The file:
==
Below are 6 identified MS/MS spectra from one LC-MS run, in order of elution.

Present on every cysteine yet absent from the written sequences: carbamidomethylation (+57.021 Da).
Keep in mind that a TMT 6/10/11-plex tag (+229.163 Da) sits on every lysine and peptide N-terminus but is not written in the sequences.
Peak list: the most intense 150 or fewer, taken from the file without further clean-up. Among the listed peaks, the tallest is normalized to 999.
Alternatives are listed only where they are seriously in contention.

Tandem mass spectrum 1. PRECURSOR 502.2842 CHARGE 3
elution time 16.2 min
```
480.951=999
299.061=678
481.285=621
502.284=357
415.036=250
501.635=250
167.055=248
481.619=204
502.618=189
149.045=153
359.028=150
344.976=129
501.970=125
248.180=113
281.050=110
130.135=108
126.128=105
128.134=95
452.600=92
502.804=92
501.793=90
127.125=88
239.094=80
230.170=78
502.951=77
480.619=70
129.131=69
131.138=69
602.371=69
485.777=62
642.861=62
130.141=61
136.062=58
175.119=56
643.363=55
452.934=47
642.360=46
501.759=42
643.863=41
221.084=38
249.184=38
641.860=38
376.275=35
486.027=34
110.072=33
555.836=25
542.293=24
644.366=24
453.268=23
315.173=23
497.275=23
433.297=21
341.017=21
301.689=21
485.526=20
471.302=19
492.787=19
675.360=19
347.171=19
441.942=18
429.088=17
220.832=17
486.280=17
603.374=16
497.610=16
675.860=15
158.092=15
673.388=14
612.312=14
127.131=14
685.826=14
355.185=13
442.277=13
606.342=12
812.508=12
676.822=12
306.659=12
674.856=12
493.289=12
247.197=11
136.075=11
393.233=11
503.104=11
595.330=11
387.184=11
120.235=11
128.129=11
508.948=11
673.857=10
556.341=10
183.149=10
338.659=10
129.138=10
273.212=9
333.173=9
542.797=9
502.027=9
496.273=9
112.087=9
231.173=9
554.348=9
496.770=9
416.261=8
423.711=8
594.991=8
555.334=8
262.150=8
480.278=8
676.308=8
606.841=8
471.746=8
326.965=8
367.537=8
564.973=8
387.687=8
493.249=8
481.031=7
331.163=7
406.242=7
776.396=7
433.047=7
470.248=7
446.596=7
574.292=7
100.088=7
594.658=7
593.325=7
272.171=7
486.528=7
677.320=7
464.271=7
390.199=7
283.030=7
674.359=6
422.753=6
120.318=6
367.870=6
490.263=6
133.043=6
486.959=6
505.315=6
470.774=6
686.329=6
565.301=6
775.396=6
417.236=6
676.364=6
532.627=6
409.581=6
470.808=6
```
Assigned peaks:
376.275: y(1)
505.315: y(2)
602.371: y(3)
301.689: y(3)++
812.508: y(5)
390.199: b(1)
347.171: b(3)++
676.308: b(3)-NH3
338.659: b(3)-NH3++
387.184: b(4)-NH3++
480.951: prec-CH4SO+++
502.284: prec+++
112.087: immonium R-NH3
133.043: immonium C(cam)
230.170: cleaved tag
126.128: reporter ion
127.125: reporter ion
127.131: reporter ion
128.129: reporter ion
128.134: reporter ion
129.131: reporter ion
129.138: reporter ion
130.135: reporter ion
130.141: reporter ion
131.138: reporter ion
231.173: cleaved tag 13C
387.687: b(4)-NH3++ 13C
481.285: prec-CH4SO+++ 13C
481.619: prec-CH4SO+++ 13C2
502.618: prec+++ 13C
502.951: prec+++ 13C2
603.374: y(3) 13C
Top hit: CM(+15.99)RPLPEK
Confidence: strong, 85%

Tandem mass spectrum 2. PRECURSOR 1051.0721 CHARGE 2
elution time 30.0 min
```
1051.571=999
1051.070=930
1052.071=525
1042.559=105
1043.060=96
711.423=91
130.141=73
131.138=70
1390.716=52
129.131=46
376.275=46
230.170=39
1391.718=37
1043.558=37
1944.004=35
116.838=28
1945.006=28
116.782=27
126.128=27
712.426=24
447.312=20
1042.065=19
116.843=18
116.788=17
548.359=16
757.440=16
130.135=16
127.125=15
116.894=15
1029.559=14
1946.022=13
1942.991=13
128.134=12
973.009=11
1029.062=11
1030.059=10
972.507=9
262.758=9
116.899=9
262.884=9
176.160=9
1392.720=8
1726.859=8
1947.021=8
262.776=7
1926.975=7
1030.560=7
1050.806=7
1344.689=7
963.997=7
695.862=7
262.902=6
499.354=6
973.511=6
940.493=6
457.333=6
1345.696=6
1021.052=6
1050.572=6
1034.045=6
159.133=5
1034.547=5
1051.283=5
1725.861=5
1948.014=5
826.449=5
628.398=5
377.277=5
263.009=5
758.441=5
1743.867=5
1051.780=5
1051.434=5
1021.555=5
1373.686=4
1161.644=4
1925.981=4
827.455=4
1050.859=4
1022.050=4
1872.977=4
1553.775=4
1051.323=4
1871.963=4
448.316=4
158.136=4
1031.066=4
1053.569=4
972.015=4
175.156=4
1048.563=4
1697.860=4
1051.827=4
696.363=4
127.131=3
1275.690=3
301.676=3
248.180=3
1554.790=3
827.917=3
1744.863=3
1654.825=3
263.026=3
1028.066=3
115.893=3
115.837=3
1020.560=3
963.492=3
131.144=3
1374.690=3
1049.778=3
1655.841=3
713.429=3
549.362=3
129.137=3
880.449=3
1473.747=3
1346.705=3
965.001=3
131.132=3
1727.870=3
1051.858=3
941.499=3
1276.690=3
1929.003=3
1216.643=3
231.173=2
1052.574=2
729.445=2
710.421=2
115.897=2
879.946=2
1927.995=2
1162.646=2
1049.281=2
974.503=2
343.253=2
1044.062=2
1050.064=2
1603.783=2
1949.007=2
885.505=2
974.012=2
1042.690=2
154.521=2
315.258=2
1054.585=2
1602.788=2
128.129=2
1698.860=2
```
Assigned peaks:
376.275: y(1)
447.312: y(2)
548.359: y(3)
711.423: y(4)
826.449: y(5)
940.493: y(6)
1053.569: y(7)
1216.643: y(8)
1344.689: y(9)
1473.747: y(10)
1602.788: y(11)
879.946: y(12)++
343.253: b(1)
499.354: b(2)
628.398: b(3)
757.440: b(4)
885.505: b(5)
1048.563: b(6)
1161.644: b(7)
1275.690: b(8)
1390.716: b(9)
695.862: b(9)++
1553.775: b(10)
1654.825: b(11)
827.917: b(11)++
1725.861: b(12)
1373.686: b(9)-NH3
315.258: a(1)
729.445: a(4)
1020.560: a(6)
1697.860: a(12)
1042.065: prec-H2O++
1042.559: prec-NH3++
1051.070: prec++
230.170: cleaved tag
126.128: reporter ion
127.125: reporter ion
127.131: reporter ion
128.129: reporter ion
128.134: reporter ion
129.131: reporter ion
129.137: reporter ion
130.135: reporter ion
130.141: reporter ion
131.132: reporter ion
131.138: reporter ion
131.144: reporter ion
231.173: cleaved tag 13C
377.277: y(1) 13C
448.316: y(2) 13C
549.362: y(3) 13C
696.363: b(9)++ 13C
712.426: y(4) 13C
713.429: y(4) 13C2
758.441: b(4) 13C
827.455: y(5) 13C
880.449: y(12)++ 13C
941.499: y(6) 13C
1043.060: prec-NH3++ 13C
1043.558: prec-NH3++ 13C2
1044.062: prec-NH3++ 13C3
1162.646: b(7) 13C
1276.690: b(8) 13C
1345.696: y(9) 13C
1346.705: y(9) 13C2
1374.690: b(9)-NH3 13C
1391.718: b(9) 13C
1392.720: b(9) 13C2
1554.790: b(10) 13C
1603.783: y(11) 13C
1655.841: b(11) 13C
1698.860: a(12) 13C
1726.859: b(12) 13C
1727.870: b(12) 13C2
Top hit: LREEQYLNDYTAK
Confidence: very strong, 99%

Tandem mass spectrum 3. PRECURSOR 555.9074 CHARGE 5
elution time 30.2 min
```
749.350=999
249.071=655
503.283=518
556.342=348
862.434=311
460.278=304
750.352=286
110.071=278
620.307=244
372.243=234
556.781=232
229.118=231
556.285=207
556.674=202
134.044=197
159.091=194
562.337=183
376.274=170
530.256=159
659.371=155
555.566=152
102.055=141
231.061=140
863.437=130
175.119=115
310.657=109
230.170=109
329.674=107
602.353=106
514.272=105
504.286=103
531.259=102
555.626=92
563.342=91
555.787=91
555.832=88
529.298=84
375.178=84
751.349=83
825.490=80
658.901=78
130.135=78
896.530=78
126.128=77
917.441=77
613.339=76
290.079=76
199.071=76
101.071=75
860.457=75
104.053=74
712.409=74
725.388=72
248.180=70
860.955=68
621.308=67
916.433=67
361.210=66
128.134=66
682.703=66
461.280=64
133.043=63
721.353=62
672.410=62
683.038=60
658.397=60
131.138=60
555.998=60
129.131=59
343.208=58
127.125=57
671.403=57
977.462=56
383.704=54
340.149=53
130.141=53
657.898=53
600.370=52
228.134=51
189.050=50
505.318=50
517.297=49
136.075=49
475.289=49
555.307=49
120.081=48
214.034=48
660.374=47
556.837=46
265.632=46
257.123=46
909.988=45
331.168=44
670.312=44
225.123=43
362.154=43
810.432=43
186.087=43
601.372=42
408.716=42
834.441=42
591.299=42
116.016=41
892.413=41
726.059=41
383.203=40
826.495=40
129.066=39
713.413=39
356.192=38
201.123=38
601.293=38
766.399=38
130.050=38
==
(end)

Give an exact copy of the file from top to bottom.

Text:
Below are 6 identified MS/MS spectra from one LC-MS run, in order of elution.

Present on every cysteine yet absent from the written sequences: carbamidomethylation (+57.021 Da).
Keep in mind that a TMT 6/10/11-plex tag (+229.163 Da) sits on every lysine and peptide N-terminus but is not written in the sequences.
Peak list: the most intense 150 or fewer, taken from the file without further clean-up. Among the listed peaks, the tallest is normalized to 999.
Alternatives are listed only where they are seriously in contention.

Tandem mass spectrum 1. PRECURSOR 502.2842 CHARGE 3
elution time 16.2 min
```
480.951=999
299.061=678
481.285=621
502.284=357
415.036=250
501.635=250
167.055=248
481.619=204
502.618=189
149.045=153
359.028=150
344.976=129
501.970=125
248.180=113
281.050=110
130.135=108
126.128=105
128.134=95
452.600=92
502.804=92
501.793=90
127.125=88
239.094=80
230.170=78
502.951=77
480.619=70
129.131=69
131.138=69
602.371=69
485.777=62
642.861=62
130.141=61
136.062=58
175.119=56
643.363=55
452.934=47
642.360=46
501.759=42
643.863=41
221.084=38
249.184=38
641.860=38
376.275=35
486.027=34
110.072=33
555.836=25
542.293=24
644.366=24
453.268=23
315.173=23
497.275=23
433.297=21
341.017=21
301.689=21
485.526=20
471.302=19
492.787=19
675.360=19
347.171=19
441.942=18
429.088=17
220.832=17
486.280=17
603.374=16
497.610=16
675.860=15
158.092=15
673.388=14
612.312=14
127.131=14
685.826=14
355.185=13
442.277=13
606.342=12
812.508=12
676.822=12
306.659=12
674.856=12
493.289=12
247.197=11
136.075=11
393.233=11
503.104=11
595.330=11
387.184=11
120.235=11
128.129=11
508.948=11
673.857=10
556.341=10
183.149=10
338.659=10
129.138=10
273.212=9
333.173=9
542.797=9
502.027=9
496.273=9
112.087=9
231.173=9
554.348=9
496.770=9
416.261=8
423.711=8
594.991=8
555.334=8
262.150=8
480.278=8
676.308=8
606.841=8
471.746=8
326.965=8
367.537=8
564.973=8
387.687=8
493.249=8
481.031=7
331.163=7
406.242=7
776.396=7
433.047=7
470.248=7
446.596=7
574.292=7
100.088=7
594.658=7
593.325=7
272.171=7
486.528=7
677.320=7
464.271=7
390.199=7
283.030=7
674.359=6
422.753=6
120.318=6
367.870=6
490.263=6
133.043=6
486.959=6
505.315=6
470.774=6
686.329=6
565.301=6
775.396=6
417.236=6
676.364=6
532.627=6
409.581=6
470.808=6
```
Assigned peaks:
376.275: y(1)
505.315: y(2)
602.371: y(3)
301.689: y(3)++
812.508: y(5)
390.199: b(1)
347.171: b(3)++
676.308: b(3)-NH3
338.659: b(3)-NH3++
387.184: b(4)-NH3++
480.951: prec-CH4SO+++
502.284: prec+++
112.087: immonium R-NH3
133.043: immonium C(cam)
230.170: cleaved tag
126.128: reporter ion
127.125: reporter ion
127.131: reporter ion
128.129: reporter ion
128.134: reporter ion
129.131: reporter ion
129.138: reporter ion
130.135: reporter ion
130.141: reporter ion
131.138: reporter ion
231.173: cleaved tag 13C
387.687: b(4)-NH3++ 13C
481.285: prec-CH4SO+++ 13C
481.619: prec-CH4SO+++ 13C2
502.618: prec+++ 13C
502.951: prec+++ 13C2
603.374: y(3) 13C
Top hit: CM(+15.99)RPLPEK
Confidence: strong, 85%

Tandem mass spectrum 2. PRECURSOR 1051.0721 CHARGE 2
elution time 30.0 min
```
1051.571=999
1051.070=930
1052.071=525
1042.559=105
1043.060=96
711.423=91
130.141=73
131.138=70
1390.716=52
129.131=46
376.275=46
230.170=39
1391.718=37
1043.558=37
1944.004=35
116.838=28
1945.006=28
116.782=27
126.128=27
712.426=24
447.312=20
1042.065=19
116.843=18
116.788=17
548.359=16
757.440=16
130.135=16
127.125=15
116.894=15
1029.559=14
1946.022=13
1942.991=13
128.134=12
973.009=11
1029.062=11
1030.059=10
972.507=9
262.758=9
116.899=9
262.884=9
176.160=9
1392.720=8
1726.859=8
1947.021=8
262.776=7
1926.975=7
1030.560=7
1050.806=7
1344.689=7
963.997=7
695.862=7
262.902=6
499.354=6
973.511=6
940.493=6
457.333=6
1345.696=6
1021.052=6
1050.572=6
1034.045=6
159.133=5
1034.547=5
1051.283=5
1725.861=5
1948.014=5
826.449=5
628.398=5
377.277=5
263.009=5
758.441=5
1743.867=5
1051.780=5
1051.434=5
1021.555=5
1373.686=4
1161.644=4
1925.981=4
827.455=4
1050.859=4
1022.050=4
1872.977=4
1553.775=4
1051.323=4
1871.963=4
448.316=4
158.136=4
1031.066=4
1053.569=4
972.015=4
175.156=4
1048.563=4
1697.860=4
1051.827=4
696.363=4
127.131=3
1275.690=3
301.676=3
248.180=3
1554.790=3
827.917=3
1744.863=3
1654.825=3
263.026=3
1028.066=3
115.893=3
115.837=3
1020.560=3
963.492=3
131.144=3
1374.690=3
1049.778=3
1655.841=3
713.429=3
549.362=3
129.137=3
880.449=3
1473.747=3
1346.705=3
965.001=3
131.132=3
1727.870=3
1051.858=3
941.499=3
1276.690=3
1929.003=3
1216.643=3
231.173=2
1052.574=2
729.445=2
710.421=2
115.897=2
879.946=2
1927.995=2
1162.646=2
1049.281=2
974.503=2
343.253=2
1044.062=2
1050.064=2
1603.783=2
1949.007=2
885.505=2
974.012=2
1042.690=2
154.521=2
315.258=2
1054.585=2
1602.788=2
128.129=2
1698.860=2
```
Assigned peaks:
376.275: y(1)
447.312: y(2)
548.359: y(3)
711.423: y(4)
826.449: y(5)
940.493: y(6)
1053.569: y(7)
1216.643: y(8)
1344.689: y(9)
1473.747: y(10)
1602.788: y(11)
879.946: y(12)++
343.253: b(1)
499.354: b(2)
628.398: b(3)
757.440: b(4)
885.505: b(5)
1048.563: b(6)
1161.644: b(7)
1275.690: b(8)
1390.716: b(9)
695.862: b(9)++
1553.775: b(10)
1654.825: b(11)
827.917: b(11)++
1725.861: b(12)
1373.686: b(9)-NH3
315.258: a(1)
729.445: a(4)
1020.560: a(6)
1697.860: a(12)
1042.065: prec-H2O++
1042.559: prec-NH3++
1051.070: prec++
230.170: cleaved tag
126.128: reporter ion
127.125: reporter ion
127.131: reporter ion
128.129: reporter ion
128.134: reporter ion
129.131: reporter ion
129.137: reporter ion
130.135: reporter ion
130.141: reporter ion
131.132: reporter ion
131.138: reporter ion
131.144: reporter ion
231.173: cleaved tag 13C
377.277: y(1) 13C
448.316: y(2) 13C
549.362: y(3) 13C
696.363: b(9)++ 13C
712.426: y(4) 13C
713.429: y(4) 13C2
758.441: b(4) 13C
827.455: y(5) 13C
880.449: y(12)++ 13C
941.499: y(6) 13C
1043.060: prec-NH3++ 13C
1043.558: prec-NH3++ 13C2
1044.062: prec-NH3++ 13C3
1162.646: b(7) 13C
1276.690: b(8) 13C
1345.696: y(9) 13C
1346.705: y(9) 13C2
1374.690: b(9)-NH3 13C
1391.718: b(9) 13C
1392.720: b(9) 13C2
1554.790: b(10) 13C
1603.783: y(11) 13C
1655.841: b(11) 13C
1698.860: a(12) 13C
1726.859: b(12) 13C
1727.870: b(12) 13C2
Top hit: LREEQYLNDYTAK
Confidence: very strong, 99%

Tandem mass spectrum 3. PRECURSOR 555.9074 CHARGE 5
elution time 30.2 min
```
749.350=999
249.071=655
503.283=518
556.342=348
862.434=311
460.278=304
750.352=286
110.071=278
620.307=244
372.243=234
556.781=232
229.118=231
556.285=207
556.674=202
134.044=197
159.091=194
562.337=183
376.274=170
530.256=159
659.371=155
555.566=152
102.055=141
231.061=140
863.437=130
175.119=115
310.657=109
230.170=109
329.674=107
602.353=106
514.272=105
504.286=103
531.259=102
555.626=92
563.342=91
555.787=91
555.832=88
529.298=84
375.178=84
751.349=83
825.490=80
658.901=78
130.135=78
896.530=78
126.128=77
917.441=77
613.339=76
290.079=76
199.071=76
101.071=75
860.457=75
104.053=74
712.409=74
725.388=72
248.180=70
860.955=68
621.308=67
916.433=67
361.210=66
128.134=66
682.703=66
461.280=64
133.043=63
721.353=62
672.410=62
683.038=60
658.397=60
131.138=60
555.998=60
129.131=59
343.208=58
127.125=57
671.403=57
977.462=56
383.704=54
340.149=53
130.141=53
657.898=53
600.370=52
228.134=51
189.050=50
505.318=50
517.297=49
136.075=49
475.289=49
555.307=49
120.081=48
214.034=48
660.374=47
556.837=46
265.632=46
257.123=46
909.988=45
331.168=44
670.312=44
225.123=43
362.154=43
810.432=43
186.087=43
601.372=42
408.716=42
834.441=42
591.299=42
116.016=41
892.413=41
726.059=41
383.203=40
826.495=40
129.066=39
713.413=39
356.192=38
201.123=38
601.293=38
766.399=38
130.050=38